Economic ‘war’ in Greece
ICAME to live in Greece in 2009, on Feb. 12, the day of my birthday. On my first night in Athens, I had a fantastic, welcoming dinner with my Greek friends. It was normal for one person to buy everyone dinner at the time and it was a pleasure to share with friends. Money was enough then and trips, gifts… everything was possible! A few months later things started changing. Many stores closed. It was the first sign of an economic "war" that continues today.Having experienced the same situation in Portugal a few years back, I felt heartbroken! The crisis started in Portugal in early 2000. Working as an actor it became evident that my proceeds were decreasing, I started paying more taxes, fuel prices increased, leading to transportation, food and first aid goods becoming more expensive. It was the first sign of the crisis. The Portuguese governments - Socialists or Social Democrats - opened the door to the European Union, without setting any limits. I never had the illusion of a United Europe of common cultural interests and respect toward nationalities but the Socialist government that signed Portugal's commitment to the EU, really marked the beginning of the end.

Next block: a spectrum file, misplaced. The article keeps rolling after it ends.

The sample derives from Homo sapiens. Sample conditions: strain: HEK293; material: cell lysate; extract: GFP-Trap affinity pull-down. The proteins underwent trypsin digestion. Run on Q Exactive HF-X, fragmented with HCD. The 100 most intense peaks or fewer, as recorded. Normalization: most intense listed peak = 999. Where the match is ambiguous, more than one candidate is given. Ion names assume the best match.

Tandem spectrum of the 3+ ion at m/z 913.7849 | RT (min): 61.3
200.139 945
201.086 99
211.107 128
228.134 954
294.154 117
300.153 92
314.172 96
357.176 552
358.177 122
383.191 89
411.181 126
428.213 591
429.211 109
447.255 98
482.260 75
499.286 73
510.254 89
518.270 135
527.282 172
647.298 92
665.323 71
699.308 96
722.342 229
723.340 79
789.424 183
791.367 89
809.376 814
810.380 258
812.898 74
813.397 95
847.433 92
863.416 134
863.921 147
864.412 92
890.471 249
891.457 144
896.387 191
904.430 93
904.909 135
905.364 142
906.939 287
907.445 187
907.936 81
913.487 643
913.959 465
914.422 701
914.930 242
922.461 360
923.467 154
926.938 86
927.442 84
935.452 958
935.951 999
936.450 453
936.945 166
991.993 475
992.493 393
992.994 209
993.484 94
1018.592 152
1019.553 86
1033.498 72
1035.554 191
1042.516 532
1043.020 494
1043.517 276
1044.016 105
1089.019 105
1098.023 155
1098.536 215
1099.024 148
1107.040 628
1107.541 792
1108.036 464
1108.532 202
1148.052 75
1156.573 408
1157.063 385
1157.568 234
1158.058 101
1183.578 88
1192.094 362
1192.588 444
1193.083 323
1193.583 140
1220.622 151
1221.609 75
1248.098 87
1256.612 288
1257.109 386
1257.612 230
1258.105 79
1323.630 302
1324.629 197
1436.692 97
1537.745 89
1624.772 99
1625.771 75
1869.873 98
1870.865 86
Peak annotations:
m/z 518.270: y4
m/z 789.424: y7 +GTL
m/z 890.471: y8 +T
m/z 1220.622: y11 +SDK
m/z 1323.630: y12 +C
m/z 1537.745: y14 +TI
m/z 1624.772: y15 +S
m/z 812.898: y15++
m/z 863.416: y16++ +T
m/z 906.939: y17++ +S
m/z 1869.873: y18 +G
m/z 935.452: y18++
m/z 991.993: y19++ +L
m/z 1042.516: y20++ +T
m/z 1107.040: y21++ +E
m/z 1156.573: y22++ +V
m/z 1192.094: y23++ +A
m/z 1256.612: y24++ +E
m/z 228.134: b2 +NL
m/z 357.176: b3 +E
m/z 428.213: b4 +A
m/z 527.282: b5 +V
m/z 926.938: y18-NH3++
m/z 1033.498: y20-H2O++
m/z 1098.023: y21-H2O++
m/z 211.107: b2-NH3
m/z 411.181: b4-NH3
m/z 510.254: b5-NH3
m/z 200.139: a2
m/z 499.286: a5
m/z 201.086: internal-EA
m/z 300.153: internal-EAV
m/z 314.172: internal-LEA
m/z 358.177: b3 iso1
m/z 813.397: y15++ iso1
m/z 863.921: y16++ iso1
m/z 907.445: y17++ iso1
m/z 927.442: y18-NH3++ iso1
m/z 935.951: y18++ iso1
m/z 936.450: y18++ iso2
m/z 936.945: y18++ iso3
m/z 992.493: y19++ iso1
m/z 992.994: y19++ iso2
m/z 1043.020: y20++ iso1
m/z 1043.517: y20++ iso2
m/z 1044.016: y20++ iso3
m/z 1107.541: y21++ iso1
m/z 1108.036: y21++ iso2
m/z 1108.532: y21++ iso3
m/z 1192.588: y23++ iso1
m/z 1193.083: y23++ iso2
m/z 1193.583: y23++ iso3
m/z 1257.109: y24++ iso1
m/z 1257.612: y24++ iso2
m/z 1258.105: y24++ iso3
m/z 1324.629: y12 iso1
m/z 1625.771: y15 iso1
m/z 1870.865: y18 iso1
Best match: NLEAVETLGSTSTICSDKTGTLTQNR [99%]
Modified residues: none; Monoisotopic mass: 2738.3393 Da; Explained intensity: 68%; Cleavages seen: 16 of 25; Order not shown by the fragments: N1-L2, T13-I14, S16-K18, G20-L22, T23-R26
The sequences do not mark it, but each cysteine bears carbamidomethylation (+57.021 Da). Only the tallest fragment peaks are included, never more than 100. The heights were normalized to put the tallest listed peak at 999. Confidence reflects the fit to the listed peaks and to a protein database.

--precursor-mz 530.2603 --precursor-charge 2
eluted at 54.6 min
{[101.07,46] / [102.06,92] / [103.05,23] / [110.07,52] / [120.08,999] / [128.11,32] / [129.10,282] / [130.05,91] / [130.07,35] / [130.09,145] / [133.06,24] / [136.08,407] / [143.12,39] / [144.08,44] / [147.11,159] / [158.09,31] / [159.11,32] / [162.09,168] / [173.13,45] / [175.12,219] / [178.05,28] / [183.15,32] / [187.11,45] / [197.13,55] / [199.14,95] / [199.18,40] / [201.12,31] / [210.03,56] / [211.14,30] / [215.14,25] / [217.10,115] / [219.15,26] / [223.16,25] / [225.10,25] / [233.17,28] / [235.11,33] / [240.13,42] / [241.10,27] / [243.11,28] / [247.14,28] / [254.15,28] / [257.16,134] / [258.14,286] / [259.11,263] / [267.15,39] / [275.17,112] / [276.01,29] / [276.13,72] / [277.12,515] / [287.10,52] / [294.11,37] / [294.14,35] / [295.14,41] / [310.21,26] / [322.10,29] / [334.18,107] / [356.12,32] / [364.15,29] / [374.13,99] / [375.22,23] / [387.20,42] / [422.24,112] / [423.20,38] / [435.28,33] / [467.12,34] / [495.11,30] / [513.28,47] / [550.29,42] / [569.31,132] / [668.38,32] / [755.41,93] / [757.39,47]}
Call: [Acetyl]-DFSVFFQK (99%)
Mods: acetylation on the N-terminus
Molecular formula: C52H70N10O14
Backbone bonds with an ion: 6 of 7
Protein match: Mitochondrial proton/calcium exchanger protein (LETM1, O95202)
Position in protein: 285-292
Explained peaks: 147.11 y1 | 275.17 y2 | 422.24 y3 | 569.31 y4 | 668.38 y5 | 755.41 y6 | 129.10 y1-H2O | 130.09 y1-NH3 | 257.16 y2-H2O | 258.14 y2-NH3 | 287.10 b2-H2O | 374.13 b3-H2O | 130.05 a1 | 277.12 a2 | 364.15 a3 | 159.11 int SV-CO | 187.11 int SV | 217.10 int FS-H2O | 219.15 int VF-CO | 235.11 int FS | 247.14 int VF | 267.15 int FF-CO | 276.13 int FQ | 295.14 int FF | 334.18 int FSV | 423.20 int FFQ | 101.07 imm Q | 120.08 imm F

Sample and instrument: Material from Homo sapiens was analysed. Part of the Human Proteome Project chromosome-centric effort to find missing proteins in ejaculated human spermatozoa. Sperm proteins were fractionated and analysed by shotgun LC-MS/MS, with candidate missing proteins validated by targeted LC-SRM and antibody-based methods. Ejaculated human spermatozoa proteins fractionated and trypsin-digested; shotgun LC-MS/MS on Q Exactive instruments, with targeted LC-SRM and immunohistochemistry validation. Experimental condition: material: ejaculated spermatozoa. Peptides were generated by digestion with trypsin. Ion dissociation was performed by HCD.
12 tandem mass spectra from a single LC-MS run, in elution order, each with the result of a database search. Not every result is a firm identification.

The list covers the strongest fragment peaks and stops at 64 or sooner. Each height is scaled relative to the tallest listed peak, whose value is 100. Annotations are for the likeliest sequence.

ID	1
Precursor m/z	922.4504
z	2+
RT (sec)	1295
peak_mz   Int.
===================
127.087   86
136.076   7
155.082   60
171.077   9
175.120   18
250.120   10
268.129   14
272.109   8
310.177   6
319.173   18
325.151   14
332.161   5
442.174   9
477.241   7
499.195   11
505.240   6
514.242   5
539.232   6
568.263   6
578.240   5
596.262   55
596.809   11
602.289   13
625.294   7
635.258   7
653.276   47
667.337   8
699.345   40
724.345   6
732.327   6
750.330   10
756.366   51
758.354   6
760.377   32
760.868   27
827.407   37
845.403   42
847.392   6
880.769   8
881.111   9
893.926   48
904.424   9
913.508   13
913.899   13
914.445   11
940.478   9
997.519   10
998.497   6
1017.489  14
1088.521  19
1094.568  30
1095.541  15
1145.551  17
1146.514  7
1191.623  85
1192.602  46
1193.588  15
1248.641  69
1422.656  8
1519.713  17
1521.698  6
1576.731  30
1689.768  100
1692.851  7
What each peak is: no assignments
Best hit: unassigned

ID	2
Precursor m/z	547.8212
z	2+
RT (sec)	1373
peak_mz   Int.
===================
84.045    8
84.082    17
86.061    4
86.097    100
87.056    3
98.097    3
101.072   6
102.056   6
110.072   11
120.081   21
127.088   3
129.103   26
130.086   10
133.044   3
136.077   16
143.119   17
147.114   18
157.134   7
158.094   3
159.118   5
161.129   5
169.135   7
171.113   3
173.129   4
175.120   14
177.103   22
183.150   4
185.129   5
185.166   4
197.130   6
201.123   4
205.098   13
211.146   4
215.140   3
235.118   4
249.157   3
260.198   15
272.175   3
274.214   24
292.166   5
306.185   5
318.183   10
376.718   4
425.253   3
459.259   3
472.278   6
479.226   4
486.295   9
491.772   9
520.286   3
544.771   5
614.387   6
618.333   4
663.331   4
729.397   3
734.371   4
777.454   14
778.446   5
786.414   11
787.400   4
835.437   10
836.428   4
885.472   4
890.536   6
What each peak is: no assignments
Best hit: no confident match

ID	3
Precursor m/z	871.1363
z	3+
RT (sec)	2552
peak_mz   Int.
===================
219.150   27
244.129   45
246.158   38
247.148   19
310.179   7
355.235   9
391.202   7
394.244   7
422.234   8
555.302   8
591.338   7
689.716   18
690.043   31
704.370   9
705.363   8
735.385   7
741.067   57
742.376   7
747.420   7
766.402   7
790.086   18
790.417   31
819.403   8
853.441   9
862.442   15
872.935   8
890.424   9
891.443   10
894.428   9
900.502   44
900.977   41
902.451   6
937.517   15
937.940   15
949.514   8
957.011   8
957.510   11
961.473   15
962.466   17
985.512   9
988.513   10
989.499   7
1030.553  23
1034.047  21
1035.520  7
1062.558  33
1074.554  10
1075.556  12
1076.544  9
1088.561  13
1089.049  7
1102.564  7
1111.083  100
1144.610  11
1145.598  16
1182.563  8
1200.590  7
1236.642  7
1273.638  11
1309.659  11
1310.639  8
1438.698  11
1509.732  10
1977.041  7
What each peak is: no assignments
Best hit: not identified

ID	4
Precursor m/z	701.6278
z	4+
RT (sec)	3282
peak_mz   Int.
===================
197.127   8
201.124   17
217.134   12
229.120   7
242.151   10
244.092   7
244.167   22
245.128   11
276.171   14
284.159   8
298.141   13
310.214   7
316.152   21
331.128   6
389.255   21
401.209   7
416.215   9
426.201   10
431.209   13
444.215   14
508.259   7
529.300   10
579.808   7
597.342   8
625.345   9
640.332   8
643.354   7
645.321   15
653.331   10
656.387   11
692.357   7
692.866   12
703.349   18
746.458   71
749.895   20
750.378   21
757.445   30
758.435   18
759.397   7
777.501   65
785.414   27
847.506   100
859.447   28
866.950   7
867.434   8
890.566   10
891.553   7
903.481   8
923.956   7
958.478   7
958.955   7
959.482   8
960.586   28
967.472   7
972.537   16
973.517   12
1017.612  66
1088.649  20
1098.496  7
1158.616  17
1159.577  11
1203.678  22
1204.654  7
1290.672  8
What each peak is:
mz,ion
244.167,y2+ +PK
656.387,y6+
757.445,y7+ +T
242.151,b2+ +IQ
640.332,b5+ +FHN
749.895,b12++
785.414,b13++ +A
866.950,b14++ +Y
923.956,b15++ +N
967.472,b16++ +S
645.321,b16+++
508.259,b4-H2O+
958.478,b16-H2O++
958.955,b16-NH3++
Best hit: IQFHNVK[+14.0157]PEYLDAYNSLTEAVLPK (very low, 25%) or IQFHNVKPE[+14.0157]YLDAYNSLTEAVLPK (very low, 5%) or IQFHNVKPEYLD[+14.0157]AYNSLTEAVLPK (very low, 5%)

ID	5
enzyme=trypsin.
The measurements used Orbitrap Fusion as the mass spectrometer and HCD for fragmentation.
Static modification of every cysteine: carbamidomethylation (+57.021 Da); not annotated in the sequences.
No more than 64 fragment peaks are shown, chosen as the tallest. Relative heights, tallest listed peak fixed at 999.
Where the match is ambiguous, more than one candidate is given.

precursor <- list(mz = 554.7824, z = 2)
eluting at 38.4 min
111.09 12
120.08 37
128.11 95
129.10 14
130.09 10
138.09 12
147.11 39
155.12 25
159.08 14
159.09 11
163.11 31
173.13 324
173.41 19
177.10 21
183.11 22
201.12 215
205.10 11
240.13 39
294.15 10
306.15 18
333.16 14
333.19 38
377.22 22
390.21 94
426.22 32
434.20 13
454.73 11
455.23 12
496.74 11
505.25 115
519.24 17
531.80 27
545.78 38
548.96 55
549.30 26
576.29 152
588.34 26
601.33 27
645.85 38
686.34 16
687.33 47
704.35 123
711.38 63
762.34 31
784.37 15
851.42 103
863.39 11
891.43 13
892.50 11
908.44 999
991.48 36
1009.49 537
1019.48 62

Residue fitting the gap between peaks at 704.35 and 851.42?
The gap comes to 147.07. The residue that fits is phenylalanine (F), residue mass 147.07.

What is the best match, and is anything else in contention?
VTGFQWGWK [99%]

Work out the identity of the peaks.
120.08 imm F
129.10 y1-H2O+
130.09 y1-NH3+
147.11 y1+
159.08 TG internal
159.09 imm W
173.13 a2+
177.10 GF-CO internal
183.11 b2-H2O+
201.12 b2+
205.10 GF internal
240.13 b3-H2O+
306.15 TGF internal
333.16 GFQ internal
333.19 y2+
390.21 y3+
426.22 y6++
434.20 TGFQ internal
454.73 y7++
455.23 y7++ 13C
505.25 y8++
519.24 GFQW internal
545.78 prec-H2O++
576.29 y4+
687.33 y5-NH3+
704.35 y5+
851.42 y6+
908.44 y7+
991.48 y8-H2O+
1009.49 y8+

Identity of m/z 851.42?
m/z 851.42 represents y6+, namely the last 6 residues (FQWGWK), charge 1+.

Banking problems arose, corrupted members of governments and corporations were unveiled. A privatization scheme was put forward, while the government started to reduce the money allocated to Education and Health and unemployment rose. The situation soon deteriorated but the Portuguese have gone through 49 years of dictatorship; they are used to suffer and they stand still! When University students approached ex-prime minister, Pedro Passos Coelho, asking him to talk about the poor state of universities, he simply showed them the door; "Go abroad!", he said and he did absolutely nothing. Many students migrated to England and the United States. It is estimated that half a million students have gone abroad during the last few years. And amid a difficult economic environment Passos Coelho announced he had managed to reduce unemployment! It seems that Greece and Portugal have been sharing the same historical events; similar political developments, the same kinds of problems (economic instability, corruption) and finally the crisis. Also identical measures applied by the TROIKA have destroyed fundamental institutions, such as the public education, the health system and the labor market. But with no education and health, a country is as good as dead. Just over a year ago, the Greeks voted for SYRIZA, saying "no" to the previous governments of PASOK and New Democracy. It seems that SYRIZA started changing things but it's been a difficult fight against a Conservative Europe.